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Two Stunt Pilots Fall To Their Deaths In Tom Cruise Movie – Investigation Continues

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Jul. 20 2017, Published 4:02 p.m. ET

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A full investigation on the deaths of two renowned pilots in the Tom Cruise’s American Made film has been exposed, RadarOnline.com can reveal.

In a study, The Hollywood Reporter, looked into the fatal incidents, first reported by THR, to see what really happened on the set of the risky war movie.

As Radar has learned, two professional pilots, Alan Purwin and Carlos Berl died on the Colombia set of the upcoming movie.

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"Was a tragedy during the production of Cruise's American Made preventable? Conflicting accounts and a pilot in a 'death pool' raise questions about safety and the filmmakers' role in it all: 'Hollywood cut corners,'" wrote THR after the brutal accidents.

Local villagers stated that they heard the small plane crash near the village of La Clarita. Three people were inside, Purwin, 51, Berl, 58, and Jimmy Lee Garland, 55. Garland was the only one who survived. 

While sources have stated that pilot Purwin was a wreck less, danger-seeking pilot, they flight that killed him and his co-worker was not a dangerous movie stunt, but a short commute home.

While the film was being filmed in northeast Colombia, the filmmakers and airmen were based in Medellin. They were simply leaving the set after a long day of work.

According to THR, many pilots and experts agreed that Purwin was “of a handful of maverick Hollywood pilots known for taking unnecessary risks and being dangerous.”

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Pals placed him in a ground fellow airmen tend to call the “death pool” which includes a group of risk-taking pilots that are likely to crash while flying.

The small stunt plane in which he was in with Berl was what pilots tend to call a “widow maker” or “death star.”

“You had better be darn good in that craft if you're going to fly it,” said Chris Palmer, a safety and risk assessment consultant well-known in Hollywood.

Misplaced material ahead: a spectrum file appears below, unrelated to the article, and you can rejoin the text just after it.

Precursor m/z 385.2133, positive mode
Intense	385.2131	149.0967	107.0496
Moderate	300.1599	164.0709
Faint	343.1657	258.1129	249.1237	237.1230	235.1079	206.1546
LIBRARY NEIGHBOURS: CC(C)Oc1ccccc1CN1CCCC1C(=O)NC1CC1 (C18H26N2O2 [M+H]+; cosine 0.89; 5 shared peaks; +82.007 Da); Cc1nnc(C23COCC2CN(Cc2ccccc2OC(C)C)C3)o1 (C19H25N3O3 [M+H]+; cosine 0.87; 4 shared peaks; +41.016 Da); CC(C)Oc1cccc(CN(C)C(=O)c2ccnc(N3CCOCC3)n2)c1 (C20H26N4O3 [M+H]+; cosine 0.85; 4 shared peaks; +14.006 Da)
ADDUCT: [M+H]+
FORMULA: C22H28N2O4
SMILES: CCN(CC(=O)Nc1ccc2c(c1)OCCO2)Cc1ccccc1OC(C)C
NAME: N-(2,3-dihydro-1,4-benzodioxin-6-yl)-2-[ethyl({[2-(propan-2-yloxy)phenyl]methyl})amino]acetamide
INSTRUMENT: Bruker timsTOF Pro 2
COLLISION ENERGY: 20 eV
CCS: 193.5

Berl had reportedly never been aboard such a plane before the incident.

Following a series of lawsuits by the victims’ families, Hollywood reporter has discovered that "the process to ensure pilots were properly trained and licensed may have been flawed ... in court records, the litigants accuse the production companies and other parties of behaving 'unlawfully and carelessly.'"

A local pilot stated that the weather conditions that day were not safe for flying, suggesting that the trained pilots had not been trained to fly in Colombia.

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“I fly there regularly, and I would have stayed on the ground that day,” he admitted, “You have to have experience to fly in Colombia. You cannot fly here like you fly in Miami, where there's not a mountain anywhere. If you fly in South America, you have to be very trained in the conditions.'”

In the film, Tom Cruise plays a TWA pilot who is recruited by the CIA to provide intelligence on the Colombian cartel.

Garland stated that verified pilot Cruise "liked to participate in the stunts." And was eventually doing all the stunts himself.

A lawyer on the case claimed that the Hollywood actor had been on the plane “just moments before” it took off and that Berl’s rush to save time and money is what led to his and his co-worker’s death.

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